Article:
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Leg 10 - Page 2

San Andros Airport in The Bahamas to Alta Floresta in Brazil. 9th April 2003

After 24 minutes of taxiing and refuelling, I took off again. The bad weather had followed me like a bad panny and thunder and rain surrounded me as I left. I did a quick scout around the coast for the elusive canal. I'd seen no trace of it on my approach to Tocumen, and there was no sign of it here either.

I'd decided prior to this that I was going to try and make it further than Venezuela so time being of the essence, I set course for Guasipati airfield at the South East of Venezuela and sat back, somewhat moodily. I wasn't best pleased with the outcome of my Panama visit and in a sudden fit of pique as much as anything else, I banked the Baron back towards the Panama coastline and resumed my search. As it turned out, my fist search to the West had missed it by only a couple of nautical miles and with a sense of victory, I swooped down to take snaps of the canal and some shipping Microsoft had thoughtfully provided to accompany it.

Feeling much better, I resumed course once more for Guasipati. The storm had given in to haze again as I crossed the Columbian coastline. This part of the RTW trip I'd done almost identically in my last attempt. I knew the two ridges of the Andes lay ahead of me and hoped for the weather to clear a little for what I knew would be a couple of nice screenshots.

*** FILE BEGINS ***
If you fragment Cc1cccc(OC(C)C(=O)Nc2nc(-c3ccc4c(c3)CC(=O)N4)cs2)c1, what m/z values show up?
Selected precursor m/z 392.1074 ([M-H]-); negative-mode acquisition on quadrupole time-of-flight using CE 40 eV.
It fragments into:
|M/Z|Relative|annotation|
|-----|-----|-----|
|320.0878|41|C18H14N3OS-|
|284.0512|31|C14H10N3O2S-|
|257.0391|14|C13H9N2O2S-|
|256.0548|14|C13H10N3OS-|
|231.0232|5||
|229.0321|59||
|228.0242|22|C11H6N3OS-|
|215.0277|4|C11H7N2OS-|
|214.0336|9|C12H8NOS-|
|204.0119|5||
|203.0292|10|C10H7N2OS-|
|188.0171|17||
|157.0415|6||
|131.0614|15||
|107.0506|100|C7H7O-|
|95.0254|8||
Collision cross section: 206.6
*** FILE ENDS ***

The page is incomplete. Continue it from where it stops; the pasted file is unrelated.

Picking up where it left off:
If you can here snickering in the background, it's FS2002 conjuring up the next of it's little surprises. Half way across Columbia, I hit complete whiteout. Zero visibility up, down, left and right. Oh good I thought (insert your own more accurate description here!). I flew on, raisin my altitude to 6,000 and keeping a wary eye on the radar altimeter. Just as well as the Andes invisibly swept up in front of me. The alert of the altimeters flashing light was sufficient to persuade me to sharply pull up and I cleared the first ridge, although there may be some blue paint on one of those peaks!

I crossed into Venezuela, still in complete whiteout. This lasted in total for an hour, robbing me of one or two good shots I'd taken last trip. Eventually, it pretty much cleared up and I was presented with a view of the Andes in all their glory.

By his time, the Sun was heading down. I climbed to 11,000 feet to clear the last of the high peaks and encountered a rather odd, but peaceful view of a layer of cloud nestled between them as the Sun set. Being still some distance from the airfield, the thought that I would be landing in darkness ambled through my mind. I should say here that Guasipati has no radio navigation beacons whatsoever. No problem I thought, I know the runway heading and there's not going to be much else round there apart from the airfield so I'll just follow the landing lights in. (More chucking in the background from FS2002).